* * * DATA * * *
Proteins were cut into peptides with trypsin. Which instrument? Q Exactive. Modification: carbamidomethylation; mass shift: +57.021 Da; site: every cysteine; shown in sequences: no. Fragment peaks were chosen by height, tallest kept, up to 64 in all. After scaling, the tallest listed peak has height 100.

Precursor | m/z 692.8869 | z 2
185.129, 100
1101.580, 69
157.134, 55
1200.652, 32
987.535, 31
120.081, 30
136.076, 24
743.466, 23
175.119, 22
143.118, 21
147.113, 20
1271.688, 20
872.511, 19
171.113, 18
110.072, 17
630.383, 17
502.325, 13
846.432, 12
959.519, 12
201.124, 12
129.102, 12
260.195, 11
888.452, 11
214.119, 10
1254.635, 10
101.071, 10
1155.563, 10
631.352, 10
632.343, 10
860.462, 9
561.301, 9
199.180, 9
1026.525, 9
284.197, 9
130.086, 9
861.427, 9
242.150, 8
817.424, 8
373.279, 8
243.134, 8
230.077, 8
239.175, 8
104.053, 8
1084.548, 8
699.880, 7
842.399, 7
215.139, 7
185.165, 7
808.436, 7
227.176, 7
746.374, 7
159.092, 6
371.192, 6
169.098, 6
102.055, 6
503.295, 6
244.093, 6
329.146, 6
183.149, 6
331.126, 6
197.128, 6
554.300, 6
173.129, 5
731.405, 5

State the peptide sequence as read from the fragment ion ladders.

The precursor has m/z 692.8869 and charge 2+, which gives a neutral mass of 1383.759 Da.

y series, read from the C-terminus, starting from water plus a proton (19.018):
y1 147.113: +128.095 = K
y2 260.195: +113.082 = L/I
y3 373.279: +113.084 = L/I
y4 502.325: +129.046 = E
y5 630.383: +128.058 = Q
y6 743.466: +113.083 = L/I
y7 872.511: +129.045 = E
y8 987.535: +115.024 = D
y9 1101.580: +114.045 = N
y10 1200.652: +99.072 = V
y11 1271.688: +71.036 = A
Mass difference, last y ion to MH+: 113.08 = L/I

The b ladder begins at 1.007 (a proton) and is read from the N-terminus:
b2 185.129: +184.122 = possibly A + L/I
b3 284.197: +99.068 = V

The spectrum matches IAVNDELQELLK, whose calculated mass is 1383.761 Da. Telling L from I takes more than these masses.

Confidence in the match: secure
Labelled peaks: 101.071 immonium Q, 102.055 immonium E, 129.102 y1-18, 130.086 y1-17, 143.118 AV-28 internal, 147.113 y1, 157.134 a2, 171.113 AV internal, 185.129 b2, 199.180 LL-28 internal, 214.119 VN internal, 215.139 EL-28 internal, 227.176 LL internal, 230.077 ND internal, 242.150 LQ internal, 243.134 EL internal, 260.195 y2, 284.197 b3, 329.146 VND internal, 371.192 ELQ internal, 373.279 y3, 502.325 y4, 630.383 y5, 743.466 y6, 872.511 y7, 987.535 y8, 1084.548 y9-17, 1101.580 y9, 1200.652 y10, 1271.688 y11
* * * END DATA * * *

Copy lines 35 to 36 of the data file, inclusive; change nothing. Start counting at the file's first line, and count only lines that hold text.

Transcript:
1026.525, 9
284.197, 9